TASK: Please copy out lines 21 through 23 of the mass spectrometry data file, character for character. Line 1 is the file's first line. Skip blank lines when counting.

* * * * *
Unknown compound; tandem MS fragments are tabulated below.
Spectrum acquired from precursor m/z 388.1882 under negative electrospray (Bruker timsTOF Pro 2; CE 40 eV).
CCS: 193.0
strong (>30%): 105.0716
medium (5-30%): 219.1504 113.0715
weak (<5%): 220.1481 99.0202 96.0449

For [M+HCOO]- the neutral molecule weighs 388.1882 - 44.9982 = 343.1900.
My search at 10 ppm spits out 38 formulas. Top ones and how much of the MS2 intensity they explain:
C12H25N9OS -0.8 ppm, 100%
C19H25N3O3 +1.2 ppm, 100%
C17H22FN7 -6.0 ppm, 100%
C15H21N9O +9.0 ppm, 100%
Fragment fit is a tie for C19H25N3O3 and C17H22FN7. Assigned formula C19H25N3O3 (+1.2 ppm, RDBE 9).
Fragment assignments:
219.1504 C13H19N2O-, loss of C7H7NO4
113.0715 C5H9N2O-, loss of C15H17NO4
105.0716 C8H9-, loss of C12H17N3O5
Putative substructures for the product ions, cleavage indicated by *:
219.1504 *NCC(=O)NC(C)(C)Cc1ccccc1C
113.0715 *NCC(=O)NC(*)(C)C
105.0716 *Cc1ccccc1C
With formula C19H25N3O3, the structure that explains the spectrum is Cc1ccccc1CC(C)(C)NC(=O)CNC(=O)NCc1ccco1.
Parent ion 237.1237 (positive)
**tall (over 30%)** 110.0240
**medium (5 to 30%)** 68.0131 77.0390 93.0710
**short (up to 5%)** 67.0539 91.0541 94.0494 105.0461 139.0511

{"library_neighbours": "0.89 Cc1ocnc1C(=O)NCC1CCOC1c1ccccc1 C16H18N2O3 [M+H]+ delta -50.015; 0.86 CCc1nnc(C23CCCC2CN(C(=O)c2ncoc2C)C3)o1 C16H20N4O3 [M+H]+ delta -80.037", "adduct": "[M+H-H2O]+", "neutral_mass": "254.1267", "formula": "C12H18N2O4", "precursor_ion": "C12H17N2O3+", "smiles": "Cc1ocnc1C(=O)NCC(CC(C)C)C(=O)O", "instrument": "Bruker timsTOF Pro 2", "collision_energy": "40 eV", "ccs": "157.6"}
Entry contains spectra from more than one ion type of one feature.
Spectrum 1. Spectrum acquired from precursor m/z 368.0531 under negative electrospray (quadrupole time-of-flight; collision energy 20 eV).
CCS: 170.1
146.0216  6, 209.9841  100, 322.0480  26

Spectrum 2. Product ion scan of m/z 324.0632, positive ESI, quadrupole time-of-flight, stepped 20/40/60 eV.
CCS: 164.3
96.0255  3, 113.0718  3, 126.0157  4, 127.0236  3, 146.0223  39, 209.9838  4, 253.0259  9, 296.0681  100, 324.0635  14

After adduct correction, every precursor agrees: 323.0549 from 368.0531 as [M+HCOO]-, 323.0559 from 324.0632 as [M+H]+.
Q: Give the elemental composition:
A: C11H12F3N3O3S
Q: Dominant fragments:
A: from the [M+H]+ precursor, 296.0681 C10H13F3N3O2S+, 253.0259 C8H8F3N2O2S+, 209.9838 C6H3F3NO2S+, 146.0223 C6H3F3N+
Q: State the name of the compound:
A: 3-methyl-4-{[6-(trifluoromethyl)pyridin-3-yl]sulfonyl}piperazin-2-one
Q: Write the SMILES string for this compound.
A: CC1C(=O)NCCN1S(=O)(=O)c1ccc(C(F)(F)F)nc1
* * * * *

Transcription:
105.0716 *Cc1ccccc1C
With formula C19H25N3O3, the structure that explains the spectrum is Cc1ccccc1CC(C)(C)NC(=O)CNC(=O)NCc1ccco1.
Parent ion 237.1237 (positive)